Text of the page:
- In this chain, on May 18 at 6:30 pm, Comey wrote to Rybicki to confirm that he had accepted the invitation to testify before the Senate Select Committee on Intelligence (SSCI) but declined the invitations from the Senate Judiciary Committee and House Oversight and Government Affairs Committee.
- Comey also writes: “Last, would you please tell OGC [Office of the General Counsel] that I would like to be able to review any documents authored by me or on which I am copied that will be produced to SSCI in connection with my testimony and would like the opportunity for that review before I testify?”
August 16-24, 2016 – New Strzok-Page emails reveal FBI gave special treatment to Clinton’s demands for email investigation information just before election
“Judicial Watch announced today it received 218 pages of disgraced former FBI officials Peter Strzok-Lisa Page emails which show then-FBI General Counsel James Baker instructing FBI officials to expedite the release of FBI investigative material to Hillary Clinton’s lawyer, David Kendall in August 2016. Kendall and the FBI’s top lawyer discussed specifically quickly obtaining the “302” report of the FBI/DOJ interview of Mrs. Clinton.
(…) On August 16, 2016, at 10:02 p.m. Baker emails then-Associate Deputy Director David Bowdich; Michael Steinbach, former executive assistant director for national security; former Acting Assistant Director Jason V. Herring; former FBI lawyer Lisa Page; former Principal Deputy General Counsel Trisha Anderson; Michael Kortan, FBI assistant director for public affairs, now retired; James Rybicki, former chief of staff to Comey; and others to inform them that he “just spoke” with Clinton’s lawyer Kendall, who requested documents from the FBI. Baker says he told Kendall he would “need to submit a request.” Baker tells them, “I said we would process it expeditiously.”
“I just spoke with David Kendall … I conveyed our view that in order to obtain the documents [FBI investigative material] they are seeking they need to submit a request pursuant to the Privacy Act and FOIA. I said they could submit a letter to me covering both statutes. They will send it in the morning. I said that we would process it expeditiously. David asked us to focus first on the Secretary’s 302 [FBI interview report]. I said OK. [Redacted] We will have to focus on this issue tomorrow and get the 302 out the door as soon as possible and then focus on the rest of the stuff.”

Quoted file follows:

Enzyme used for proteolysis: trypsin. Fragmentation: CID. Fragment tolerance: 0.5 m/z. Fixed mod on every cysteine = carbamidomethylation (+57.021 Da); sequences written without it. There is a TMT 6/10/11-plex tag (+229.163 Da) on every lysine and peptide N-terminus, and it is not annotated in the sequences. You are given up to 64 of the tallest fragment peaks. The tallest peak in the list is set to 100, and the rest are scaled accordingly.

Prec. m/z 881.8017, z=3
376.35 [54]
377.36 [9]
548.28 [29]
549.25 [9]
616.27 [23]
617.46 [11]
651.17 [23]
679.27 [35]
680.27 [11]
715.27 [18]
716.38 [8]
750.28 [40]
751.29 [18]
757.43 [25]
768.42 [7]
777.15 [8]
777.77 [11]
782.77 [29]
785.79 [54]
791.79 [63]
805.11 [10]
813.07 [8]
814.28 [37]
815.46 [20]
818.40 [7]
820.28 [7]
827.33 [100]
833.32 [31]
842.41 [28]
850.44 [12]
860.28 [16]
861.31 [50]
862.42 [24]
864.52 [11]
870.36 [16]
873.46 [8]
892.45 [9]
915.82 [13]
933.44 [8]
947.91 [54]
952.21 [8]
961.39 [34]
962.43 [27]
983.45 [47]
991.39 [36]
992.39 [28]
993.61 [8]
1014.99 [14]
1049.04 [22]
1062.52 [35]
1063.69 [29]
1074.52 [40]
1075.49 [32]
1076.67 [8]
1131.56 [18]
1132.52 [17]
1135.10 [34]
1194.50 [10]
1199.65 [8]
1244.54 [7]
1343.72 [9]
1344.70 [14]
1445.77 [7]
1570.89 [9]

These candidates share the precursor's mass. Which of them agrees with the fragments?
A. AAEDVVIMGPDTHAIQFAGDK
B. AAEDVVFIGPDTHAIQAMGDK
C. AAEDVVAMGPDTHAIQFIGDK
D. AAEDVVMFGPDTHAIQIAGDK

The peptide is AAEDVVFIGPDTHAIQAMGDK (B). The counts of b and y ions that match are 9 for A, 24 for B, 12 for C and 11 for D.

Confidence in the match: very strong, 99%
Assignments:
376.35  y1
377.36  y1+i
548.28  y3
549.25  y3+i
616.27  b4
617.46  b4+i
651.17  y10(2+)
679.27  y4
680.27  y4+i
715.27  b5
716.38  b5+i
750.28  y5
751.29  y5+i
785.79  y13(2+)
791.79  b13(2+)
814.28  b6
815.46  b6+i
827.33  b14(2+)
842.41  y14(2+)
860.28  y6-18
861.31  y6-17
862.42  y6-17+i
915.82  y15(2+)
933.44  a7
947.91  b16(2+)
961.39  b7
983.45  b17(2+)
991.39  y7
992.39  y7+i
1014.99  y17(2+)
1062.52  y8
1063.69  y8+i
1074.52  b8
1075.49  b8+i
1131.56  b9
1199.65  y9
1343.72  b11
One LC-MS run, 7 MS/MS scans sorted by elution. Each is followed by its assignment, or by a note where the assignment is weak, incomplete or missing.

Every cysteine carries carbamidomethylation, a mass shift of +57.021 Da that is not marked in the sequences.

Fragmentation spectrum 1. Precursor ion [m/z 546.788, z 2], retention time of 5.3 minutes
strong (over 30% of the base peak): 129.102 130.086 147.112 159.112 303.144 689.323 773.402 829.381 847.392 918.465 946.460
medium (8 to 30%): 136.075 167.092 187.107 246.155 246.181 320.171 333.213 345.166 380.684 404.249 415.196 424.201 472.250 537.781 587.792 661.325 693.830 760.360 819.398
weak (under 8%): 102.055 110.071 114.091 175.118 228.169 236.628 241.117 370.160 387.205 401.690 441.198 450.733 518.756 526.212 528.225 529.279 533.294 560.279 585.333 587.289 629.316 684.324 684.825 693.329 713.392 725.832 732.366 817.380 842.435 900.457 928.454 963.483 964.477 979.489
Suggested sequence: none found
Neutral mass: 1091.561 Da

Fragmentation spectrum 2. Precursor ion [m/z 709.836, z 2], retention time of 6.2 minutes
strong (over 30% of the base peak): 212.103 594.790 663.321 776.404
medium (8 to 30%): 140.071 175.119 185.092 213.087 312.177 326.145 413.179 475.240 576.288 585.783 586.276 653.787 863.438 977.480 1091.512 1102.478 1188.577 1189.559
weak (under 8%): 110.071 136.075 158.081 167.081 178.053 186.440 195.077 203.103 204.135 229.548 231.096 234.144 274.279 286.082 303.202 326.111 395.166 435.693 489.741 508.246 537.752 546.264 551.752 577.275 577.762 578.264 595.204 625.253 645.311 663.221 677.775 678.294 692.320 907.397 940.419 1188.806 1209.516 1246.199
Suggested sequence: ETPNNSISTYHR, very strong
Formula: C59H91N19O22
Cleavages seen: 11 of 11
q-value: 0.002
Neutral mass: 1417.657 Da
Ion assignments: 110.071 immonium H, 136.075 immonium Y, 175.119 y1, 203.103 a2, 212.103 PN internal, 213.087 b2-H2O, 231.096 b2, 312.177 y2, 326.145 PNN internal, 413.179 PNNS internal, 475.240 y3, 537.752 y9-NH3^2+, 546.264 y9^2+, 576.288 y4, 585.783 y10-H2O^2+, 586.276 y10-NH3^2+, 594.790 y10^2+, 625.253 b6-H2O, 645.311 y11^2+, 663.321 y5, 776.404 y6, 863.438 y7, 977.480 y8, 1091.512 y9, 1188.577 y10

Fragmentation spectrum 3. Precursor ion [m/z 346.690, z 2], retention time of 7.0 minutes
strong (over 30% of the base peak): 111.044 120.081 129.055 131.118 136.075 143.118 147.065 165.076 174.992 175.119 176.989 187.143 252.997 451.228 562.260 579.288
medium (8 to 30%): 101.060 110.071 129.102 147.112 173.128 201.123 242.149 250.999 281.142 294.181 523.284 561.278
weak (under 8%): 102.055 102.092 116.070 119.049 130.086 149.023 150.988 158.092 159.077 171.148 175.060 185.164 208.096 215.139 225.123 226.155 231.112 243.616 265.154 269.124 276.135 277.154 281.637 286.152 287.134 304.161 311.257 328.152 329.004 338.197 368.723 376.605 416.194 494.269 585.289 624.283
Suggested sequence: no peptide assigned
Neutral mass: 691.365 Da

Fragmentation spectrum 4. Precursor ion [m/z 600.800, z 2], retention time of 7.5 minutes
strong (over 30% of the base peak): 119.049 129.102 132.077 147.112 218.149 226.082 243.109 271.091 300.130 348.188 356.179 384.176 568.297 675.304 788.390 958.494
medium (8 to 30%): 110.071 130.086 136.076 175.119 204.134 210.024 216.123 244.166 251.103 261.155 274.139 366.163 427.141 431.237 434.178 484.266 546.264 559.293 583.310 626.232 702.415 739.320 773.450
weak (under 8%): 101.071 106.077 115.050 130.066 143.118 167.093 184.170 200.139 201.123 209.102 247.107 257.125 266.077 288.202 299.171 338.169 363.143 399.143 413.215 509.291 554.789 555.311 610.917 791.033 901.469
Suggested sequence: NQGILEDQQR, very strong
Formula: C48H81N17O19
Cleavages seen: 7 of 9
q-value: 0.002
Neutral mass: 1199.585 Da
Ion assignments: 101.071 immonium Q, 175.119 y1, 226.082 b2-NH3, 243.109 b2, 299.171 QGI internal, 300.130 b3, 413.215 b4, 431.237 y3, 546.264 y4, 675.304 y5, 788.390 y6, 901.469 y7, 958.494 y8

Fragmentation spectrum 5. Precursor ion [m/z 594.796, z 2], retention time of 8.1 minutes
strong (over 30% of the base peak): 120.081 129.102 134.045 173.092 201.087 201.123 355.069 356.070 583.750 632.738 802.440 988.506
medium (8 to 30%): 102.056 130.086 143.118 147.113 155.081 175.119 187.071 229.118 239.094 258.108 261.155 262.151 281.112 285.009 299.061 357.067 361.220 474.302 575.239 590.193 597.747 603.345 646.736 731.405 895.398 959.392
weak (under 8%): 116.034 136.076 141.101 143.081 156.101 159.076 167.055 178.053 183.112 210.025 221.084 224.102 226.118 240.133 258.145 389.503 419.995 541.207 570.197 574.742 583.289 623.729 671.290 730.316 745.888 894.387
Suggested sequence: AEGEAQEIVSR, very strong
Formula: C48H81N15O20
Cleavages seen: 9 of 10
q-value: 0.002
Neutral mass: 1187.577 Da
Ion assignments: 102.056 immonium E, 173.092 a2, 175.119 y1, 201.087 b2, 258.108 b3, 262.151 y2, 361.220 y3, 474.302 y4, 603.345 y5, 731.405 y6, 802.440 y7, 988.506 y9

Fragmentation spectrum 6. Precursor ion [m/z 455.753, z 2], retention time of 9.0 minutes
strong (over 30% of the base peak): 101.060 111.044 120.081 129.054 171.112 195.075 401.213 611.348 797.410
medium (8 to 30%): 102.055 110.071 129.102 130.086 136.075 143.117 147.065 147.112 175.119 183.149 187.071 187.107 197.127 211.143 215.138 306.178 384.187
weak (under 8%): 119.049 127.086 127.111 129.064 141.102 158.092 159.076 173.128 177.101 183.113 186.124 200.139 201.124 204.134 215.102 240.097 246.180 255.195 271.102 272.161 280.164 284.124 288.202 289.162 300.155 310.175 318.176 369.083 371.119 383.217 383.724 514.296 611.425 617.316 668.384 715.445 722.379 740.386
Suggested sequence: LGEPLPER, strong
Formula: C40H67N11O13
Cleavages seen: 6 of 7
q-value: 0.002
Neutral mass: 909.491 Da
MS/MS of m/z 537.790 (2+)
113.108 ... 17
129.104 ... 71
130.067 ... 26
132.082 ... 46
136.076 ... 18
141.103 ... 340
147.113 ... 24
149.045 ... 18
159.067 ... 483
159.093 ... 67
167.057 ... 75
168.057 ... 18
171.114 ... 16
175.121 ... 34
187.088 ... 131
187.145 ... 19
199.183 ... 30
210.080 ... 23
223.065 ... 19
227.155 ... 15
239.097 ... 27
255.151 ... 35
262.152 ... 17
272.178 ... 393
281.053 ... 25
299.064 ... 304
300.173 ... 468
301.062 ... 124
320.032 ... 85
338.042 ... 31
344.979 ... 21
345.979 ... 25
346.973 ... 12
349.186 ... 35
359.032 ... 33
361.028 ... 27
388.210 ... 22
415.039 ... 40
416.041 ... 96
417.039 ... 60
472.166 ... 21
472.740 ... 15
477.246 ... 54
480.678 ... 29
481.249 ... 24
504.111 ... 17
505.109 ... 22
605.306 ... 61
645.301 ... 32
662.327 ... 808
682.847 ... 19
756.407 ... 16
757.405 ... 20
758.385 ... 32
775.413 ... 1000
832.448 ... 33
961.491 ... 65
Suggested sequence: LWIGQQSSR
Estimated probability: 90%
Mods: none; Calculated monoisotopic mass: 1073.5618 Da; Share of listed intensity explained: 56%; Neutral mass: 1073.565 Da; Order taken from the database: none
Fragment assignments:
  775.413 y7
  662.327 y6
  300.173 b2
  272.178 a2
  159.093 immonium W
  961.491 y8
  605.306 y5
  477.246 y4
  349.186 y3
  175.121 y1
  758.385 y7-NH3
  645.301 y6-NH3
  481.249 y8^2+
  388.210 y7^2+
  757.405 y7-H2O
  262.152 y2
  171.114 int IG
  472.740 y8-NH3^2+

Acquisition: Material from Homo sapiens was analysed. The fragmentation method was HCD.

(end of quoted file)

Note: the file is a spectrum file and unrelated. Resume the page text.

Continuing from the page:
The following day, August 17, 2016, Kendall sent a FOIA/Privacy Act request on “behalf of former Secretary of State Hillary Rodham Clinton” to the FBI’s top lawyer with a request for “expeditious processing.” Baker passes this request to Bowdich, Steinbach, Herring, Page, Anderson:
In my view, we need to move as quickly as possible on this, but pursuant to David’s oral request last night, we should focus first on Secretary Clinton’s 302…. Is the end of this week out of the question for her 302?
In a follow-up email exchange, the same day, Anderson arranged for Herring, Page, former FBI Assistant Director and head of the Office of Congressional Affairs Gregory Brower, Strzok and others to “coordinate a plan for processing and releasing” Clinton’s 302, though one official reminds others that they should process the request “consistent” with other requests.
Then, in an August 21, 2016, email exchange Baker tells his people that he would “alert” Kendall shortly before Clinton’s 302 was to be posted on the FBI’s FOIA Vault webpage. On September 2, 2016, the FBI announced the release of Clinton’s interview documents.
Finally, on August 24, 2016, the acting FBI FOIA unit chief said he sees “no problem” with giving Hillary’s attorney a heads up before her records were posted to the Vault.” (Read more: Judicial Watch, 6/03/2019)